I just got approached by the good people at LVMH, offering half bottles of Krug for a BTG placement. Though it's not perfect for my cost, I settled on $99 for two glasses, and I think that's pretty good for the higher-end steakhouse where I work. My boss, on the other hand, thought it was "obscenely expensive" and will only let me list it at $59, which hurts big time for my percentage. Ouchie.
What have you seen price-wise for Grande Cuvee? There's a little Italian place in Boulder that does $40 a glass, but I haven't seen it anywhere else. Help me.
1) You can't take margins to the bank. If the product sits there and doesn't move, it does you no good.
2) How much champagne do you really move? If you're moving enough to where a $15/glass price difference significantly impacts your margins, then you're moving a lot of Champagne and perhaps you need to start ordering by the pallet ...
3) Personally, I think your bubbles should be priced at a hit to your margin so you can move a more than just a token amount and appear to be generous to people in the know. Your other BTG options should be more than enough to make up for it. Your focus on having great margins should be on products like BTG Sauv Blanc, Pinot Grigio, Cab, etc ... fast movers where even small changes in your costs will end up making a huge impact on your P/L at the end of the period.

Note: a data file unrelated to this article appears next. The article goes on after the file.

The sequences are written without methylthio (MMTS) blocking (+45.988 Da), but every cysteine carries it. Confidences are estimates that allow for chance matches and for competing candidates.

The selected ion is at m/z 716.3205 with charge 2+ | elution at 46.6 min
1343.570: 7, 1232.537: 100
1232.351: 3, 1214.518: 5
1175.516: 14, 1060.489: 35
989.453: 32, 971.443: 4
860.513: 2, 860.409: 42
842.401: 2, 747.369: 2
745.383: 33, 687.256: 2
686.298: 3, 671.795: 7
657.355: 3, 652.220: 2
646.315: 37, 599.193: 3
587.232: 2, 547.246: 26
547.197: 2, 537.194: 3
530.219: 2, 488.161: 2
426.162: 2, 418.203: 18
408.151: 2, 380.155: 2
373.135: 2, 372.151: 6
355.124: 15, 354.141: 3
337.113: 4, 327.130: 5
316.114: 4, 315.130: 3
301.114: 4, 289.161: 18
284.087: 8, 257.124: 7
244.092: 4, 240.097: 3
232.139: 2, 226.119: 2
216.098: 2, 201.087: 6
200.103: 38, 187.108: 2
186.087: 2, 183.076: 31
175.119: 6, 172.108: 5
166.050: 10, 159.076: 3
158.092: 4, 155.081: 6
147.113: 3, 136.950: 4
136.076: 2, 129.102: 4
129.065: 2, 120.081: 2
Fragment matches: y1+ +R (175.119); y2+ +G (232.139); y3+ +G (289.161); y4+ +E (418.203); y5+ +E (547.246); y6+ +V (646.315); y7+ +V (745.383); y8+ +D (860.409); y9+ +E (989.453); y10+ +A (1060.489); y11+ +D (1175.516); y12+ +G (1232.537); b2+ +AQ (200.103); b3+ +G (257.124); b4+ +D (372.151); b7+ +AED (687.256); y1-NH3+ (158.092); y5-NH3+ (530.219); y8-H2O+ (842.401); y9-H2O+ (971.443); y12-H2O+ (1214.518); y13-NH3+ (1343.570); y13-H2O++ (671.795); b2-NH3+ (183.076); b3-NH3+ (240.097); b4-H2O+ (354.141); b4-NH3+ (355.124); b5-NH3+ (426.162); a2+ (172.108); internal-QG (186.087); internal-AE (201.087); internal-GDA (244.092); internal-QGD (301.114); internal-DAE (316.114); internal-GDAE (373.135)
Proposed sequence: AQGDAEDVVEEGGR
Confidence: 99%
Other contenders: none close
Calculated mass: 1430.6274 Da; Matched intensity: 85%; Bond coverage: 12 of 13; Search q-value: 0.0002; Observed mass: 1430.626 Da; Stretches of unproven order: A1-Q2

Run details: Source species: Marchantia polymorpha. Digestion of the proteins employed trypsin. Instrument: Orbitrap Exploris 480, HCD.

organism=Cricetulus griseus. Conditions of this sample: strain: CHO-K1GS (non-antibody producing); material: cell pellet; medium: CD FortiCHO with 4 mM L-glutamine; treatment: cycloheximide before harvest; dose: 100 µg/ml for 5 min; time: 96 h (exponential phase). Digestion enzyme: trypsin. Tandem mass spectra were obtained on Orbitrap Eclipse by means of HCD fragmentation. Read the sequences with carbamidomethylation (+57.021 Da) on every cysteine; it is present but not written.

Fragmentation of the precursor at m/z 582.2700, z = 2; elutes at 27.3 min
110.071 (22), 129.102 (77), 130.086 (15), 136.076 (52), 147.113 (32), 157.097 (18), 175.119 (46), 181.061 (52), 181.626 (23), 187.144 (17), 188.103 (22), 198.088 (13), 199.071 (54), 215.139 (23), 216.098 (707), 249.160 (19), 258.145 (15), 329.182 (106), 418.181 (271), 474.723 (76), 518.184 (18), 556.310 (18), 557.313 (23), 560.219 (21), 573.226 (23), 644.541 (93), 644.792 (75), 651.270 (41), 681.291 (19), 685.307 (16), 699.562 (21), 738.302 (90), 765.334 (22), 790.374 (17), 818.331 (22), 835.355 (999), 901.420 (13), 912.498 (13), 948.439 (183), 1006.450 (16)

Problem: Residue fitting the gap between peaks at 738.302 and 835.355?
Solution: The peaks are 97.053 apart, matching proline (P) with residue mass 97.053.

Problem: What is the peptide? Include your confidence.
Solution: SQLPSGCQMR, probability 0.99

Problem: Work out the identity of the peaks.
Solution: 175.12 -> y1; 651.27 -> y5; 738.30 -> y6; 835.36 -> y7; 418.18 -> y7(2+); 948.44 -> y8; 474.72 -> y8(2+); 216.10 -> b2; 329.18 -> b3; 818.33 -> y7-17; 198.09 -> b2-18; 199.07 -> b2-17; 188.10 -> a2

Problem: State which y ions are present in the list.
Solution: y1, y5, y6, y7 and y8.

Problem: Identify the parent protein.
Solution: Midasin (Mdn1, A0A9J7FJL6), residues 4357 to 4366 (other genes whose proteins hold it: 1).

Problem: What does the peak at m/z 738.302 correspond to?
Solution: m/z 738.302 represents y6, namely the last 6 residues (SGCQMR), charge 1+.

4) If you're really worried about the cost, advertise the fact that you're doing this promotion, then charge off some of the cost of each bottle to your company's marketing budget ... there's more than one way to get the $ for your product ...
5) Having said all that, if I saw a half bottle of Krug for $59, I'd take two please. For myself.
Points 2 and 3 are so important! So easy to get tunnel vision with pricing but that sheet of top 10 items sold is going to rule your cost percentage, not your high end champagne BTG
If Krug is on that sheet congrats!